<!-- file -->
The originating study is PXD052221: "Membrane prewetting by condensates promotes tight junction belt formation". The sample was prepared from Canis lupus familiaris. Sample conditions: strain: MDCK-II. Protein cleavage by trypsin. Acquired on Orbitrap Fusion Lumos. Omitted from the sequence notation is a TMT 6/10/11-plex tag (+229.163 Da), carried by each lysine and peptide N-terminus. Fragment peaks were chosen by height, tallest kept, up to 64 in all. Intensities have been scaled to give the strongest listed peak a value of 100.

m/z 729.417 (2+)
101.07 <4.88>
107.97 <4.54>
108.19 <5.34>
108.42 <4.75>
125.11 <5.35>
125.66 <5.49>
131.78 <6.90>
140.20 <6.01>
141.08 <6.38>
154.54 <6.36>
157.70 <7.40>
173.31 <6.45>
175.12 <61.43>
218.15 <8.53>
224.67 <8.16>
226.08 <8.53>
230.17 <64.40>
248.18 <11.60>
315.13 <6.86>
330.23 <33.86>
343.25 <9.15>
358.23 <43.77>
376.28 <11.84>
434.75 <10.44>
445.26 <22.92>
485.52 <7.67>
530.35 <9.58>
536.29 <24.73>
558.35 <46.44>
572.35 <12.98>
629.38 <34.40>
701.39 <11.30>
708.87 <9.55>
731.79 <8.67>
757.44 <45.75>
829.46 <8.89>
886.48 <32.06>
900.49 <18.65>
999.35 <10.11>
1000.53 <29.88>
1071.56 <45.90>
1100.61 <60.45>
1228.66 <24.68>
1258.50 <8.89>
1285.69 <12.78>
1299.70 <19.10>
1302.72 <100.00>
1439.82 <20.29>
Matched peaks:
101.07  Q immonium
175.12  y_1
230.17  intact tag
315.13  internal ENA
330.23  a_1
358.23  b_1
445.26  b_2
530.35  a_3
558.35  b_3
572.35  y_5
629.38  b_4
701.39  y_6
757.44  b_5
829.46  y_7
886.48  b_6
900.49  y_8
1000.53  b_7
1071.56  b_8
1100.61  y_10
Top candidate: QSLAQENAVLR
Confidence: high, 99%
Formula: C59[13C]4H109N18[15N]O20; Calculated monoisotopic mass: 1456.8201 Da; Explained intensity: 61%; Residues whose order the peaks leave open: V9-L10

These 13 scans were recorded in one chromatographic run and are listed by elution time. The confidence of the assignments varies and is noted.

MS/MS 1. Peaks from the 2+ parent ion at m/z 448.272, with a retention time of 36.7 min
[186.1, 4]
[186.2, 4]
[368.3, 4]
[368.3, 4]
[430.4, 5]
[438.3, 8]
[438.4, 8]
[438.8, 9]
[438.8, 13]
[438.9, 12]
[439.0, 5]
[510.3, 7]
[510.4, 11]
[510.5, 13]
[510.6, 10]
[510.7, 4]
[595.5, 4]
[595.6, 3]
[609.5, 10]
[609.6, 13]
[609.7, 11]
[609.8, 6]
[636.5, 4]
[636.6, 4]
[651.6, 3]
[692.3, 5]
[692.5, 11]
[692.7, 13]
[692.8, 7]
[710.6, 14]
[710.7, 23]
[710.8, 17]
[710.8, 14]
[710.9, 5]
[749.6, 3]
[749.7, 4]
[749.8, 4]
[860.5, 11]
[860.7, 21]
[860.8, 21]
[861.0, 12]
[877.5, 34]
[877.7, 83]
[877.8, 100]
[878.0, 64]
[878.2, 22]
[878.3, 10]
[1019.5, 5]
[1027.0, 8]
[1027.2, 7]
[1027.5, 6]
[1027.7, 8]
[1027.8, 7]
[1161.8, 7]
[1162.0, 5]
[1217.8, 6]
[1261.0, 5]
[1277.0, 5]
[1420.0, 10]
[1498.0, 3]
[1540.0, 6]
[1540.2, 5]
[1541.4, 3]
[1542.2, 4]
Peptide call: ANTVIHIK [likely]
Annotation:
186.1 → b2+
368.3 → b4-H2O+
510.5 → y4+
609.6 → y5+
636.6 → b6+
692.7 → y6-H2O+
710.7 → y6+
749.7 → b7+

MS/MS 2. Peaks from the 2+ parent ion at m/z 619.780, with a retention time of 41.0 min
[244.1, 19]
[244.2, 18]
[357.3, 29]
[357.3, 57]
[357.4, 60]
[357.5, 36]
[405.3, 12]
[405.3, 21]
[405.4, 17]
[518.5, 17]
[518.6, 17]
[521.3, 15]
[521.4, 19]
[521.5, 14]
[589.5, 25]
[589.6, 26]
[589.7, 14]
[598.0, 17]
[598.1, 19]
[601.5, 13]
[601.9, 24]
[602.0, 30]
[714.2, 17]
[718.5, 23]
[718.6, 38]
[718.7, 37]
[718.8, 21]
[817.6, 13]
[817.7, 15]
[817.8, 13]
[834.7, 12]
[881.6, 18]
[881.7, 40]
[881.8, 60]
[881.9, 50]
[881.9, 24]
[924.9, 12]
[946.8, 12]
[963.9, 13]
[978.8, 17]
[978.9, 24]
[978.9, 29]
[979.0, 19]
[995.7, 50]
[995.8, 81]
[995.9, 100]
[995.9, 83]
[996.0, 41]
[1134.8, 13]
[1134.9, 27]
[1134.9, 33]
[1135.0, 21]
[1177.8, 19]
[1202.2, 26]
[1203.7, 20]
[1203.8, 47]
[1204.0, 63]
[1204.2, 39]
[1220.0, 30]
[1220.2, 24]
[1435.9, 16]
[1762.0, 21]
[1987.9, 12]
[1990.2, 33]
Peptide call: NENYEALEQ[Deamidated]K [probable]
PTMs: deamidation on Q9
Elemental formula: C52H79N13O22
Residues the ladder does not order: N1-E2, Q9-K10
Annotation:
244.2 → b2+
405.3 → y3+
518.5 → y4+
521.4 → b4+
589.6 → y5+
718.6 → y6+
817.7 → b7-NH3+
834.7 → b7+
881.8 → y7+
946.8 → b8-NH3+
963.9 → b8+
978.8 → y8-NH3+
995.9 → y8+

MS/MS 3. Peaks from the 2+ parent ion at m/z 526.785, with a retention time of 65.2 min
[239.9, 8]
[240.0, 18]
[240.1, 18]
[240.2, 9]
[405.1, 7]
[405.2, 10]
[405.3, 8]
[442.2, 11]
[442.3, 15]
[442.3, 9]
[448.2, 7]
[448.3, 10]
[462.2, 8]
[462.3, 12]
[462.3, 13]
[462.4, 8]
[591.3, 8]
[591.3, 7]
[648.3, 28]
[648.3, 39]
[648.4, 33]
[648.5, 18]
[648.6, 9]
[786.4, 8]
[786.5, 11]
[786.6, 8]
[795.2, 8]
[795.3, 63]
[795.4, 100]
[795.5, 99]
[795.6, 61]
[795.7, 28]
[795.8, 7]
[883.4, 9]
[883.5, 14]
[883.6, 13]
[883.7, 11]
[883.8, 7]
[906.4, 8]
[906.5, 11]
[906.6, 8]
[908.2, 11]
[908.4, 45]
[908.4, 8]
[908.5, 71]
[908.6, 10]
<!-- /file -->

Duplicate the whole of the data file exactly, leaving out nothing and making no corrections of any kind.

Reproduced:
The originating study is PXD052221: "Membrane prewetting by condensates promotes tight junction belt formation". The sample was prepared from Canis lupus familiaris. Sample conditions: strain: MDCK-II. Protein cleavage by trypsin. Acquired on Orbitrap Fusion Lumos. Omitted from the sequence notation is a TMT 6/10/11-plex tag (+229.163 Da), carried by each lysine and peptide N-terminus. Fragment peaks were chosen by height, tallest kept, up to 64 in all. Intensities have been scaled to give the strongest listed peak a value of 100.

m/z 729.417 (2+)
101.07 <4.88>
107.97 <4.54>
108.19 <5.34>
108.42 <4.75>
125.11 <5.35>
125.66 <5.49>
131.78 <6.90>
140.20 <6.01>
141.08 <6.38>
154.54 <6.36>
157.70 <7.40>
173.31 <6.45>
175.12 <61.43>
218.15 <8.53>
224.67 <8.16>
226.08 <8.53>
230.17 <64.40>
248.18 <11.60>
315.13 <6.86>
330.23 <33.86>
343.25 <9.15>
358.23 <43.77>
376.28 <11.84>
434.75 <10.44>
445.26 <22.92>
485.52 <7.67>
530.35 <9.58>
536.29 <24.73>
558.35 <46.44>
572.35 <12.98>
629.38 <34.40>
701.39 <11.30>
708.87 <9.55>
731.79 <8.67>
757.44 <45.75>
829.46 <8.89>
886.48 <32.06>
900.49 <18.65>
999.35 <10.11>
1000.53 <29.88>
1071.56 <45.90>
1100.61 <60.45>
1228.66 <24.68>
1258.50 <8.89>
1285.69 <12.78>
1299.70 <19.10>
1302.72 <100.00>
1439.82 <20.29>
Matched peaks:
101.07  Q immonium
175.12  y_1
230.17  intact tag
315.13  internal ENA
330.23  a_1
358.23  b_1
445.26  b_2
530.35  a_3
558.35  b_3
572.35  y_5
629.38  b_4
701.39  y_6
757.44  b_5
829.46  y_7
886.48  b_6
900.49  y_8
1000.53  b_7
1071.56  b_8
1100.61  y_10
Top candidate: QSLAQENAVLR
Confidence: high, 99%
Formula: C59[13C]4H109N18[15N]O20; Calculated monoisotopic mass: 1456.8201 Da; Explained intensity: 61%; Residues whose order the peaks leave open: V9-L10

These 13 scans were recorded in one chromatographic run and are listed by elution time. The confidence of the assignments varies and is noted.

MS/MS 1. Peaks from the 2+ parent ion at m/z 448.272, with a retention time of 36.7 min
[186.1, 4]
[186.2, 4]
[368.3, 4]
[368.3, 4]
[430.4, 5]
[438.3, 8]
[438.4, 8]
[438.8, 9]
[438.8, 13]
[438.9, 12]
[439.0, 5]
[510.3, 7]
[510.4, 11]
[510.5, 13]
[510.6, 10]
[510.7, 4]
[595.5, 4]
[595.6, 3]
[609.5, 10]
[609.6, 13]
[609.7, 11]
[609.8, 6]
[636.5, 4]
[636.6, 4]
[651.6, 3]
[692.3, 5]
[692.5, 11]
[692.7, 13]
[692.8, 7]
[710.6, 14]
[710.7, 23]
[710.8, 17]
[710.8, 14]
[710.9, 5]
[749.6, 3]
[749.7, 4]
[749.8, 4]
[860.5, 11]
[860.7, 21]
[860.8, 21]
[861.0, 12]
[877.5, 34]
[877.7, 83]
[877.8, 100]
[878.0, 64]
[878.2, 22]
[878.3, 10]
[1019.5, 5]
[1027.0, 8]
[1027.2, 7]
[1027.5, 6]
[1027.7, 8]
[1027.8, 7]
[1161.8, 7]
[1162.0, 5]
[1217.8, 6]
[1261.0, 5]
[1277.0, 5]
[1420.0, 10]
[1498.0, 3]
[1540.0, 6]
[1540.2, 5]
[1541.4, 3]
[1542.2, 4]
Peptide call: ANTVIHIK [likely]
Annotation:
186.1 → b2+
368.3 → b4-H2O+
510.5 → y4+
609.6 → y5+
636.6 → b6+
692.7 → y6-H2O+
710.7 → y6+
749.7 → b7+

MS/MS 2. Peaks from the 2+ parent ion at m/z 619.780, with a retention time of 41.0 min
[244.1, 19]
[244.2, 18]
[357.3, 29]
[357.3, 57]
[357.4, 60]
[357.5, 36]
[405.3, 12]
[405.3, 21]
[405.4, 17]
[518.5, 17]
[518.6, 17]
[521.3, 15]
[521.4, 19]
[521.5, 14]
[589.5, 25]
[589.6, 26]
[589.7, 14]
[598.0, 17]
[598.1, 19]
[601.5, 13]
[601.9, 24]
[602.0, 30]
[714.2, 17]
[718.5, 23]
[718.6, 38]
[718.7, 37]
[718.8, 21]
[817.6, 13]
[817.7, 15]
[817.8, 13]
[834.7, 12]
[881.6, 18]
[881.7, 40]
[881.8, 60]
[881.9, 50]
[881.9, 24]
[924.9, 12]
[946.8, 12]
[963.9, 13]
[978.8, 17]
[978.9, 24]
[978.9, 29]
[979.0, 19]
[995.7, 50]
[995.8, 81]
[995.9, 100]
[995.9, 83]
[996.0, 41]
[1134.8, 13]
[1134.9, 27]
[1134.9, 33]
[1135.0, 21]
[1177.8, 19]
[1202.2, 26]
[1203.7, 20]
[1203.8, 47]
[1204.0, 63]
[1204.2, 39]
[1220.0, 30]
[1220.2, 24]
[1435.9, 16]
[1762.0, 21]
[1987.9, 12]
[1990.2, 33]
Peptide call: NENYEALEQ[Deamidated]K [probable]
PTMs: deamidation on Q9
Elemental formula: C52H79N13O22
Residues the ladder does not order: N1-E2, Q9-K10
Annotation:
244.2 → b2+
405.3 → y3+
518.5 → y4+
521.4 → b4+
589.6 → y5+
718.6 → y6+
817.7 → b7-NH3+
834.7 → b7+
881.8 → y7+
946.8 → b8-NH3+
963.9 → b8+
978.8 → y8-NH3+
995.9 → y8+

MS/MS 3. Peaks from the 2+ parent ion at m/z 526.785, with a retention time of 65.2 min
[239.9, 8]
[240.0, 18]
[240.1, 18]
[240.2, 9]
[405.1, 7]
[405.2, 10]
[405.3, 8]
[442.2, 11]
[442.3, 15]
[442.3, 9]
[448.2, 7]
[448.3, 10]
[462.2, 8]
[462.3, 12]
[462.3, 13]
[462.4, 8]
[591.3, 8]
[591.3, 7]
[648.3, 28]
[648.3, 39]
[648.4, 33]
[648.5, 18]
[648.6, 9]
[786.4, 8]
[786.5, 11]
[786.6, 8]
[795.2, 8]
[795.3, 63]
[795.4, 100]
[795.5, 99]
[795.6, 61]
[795.7, 28]
[795.8, 7]
[883.4, 9]
[883.5, 14]
[883.6, 13]
[883.7, 11]
[883.8, 7]
[906.4, 8]
[906.5, 11]
[906.6, 8]
[908.2, 11]
[908.4, 45]
[908.4, 8]
[908.5, 71]
[908.6, 10]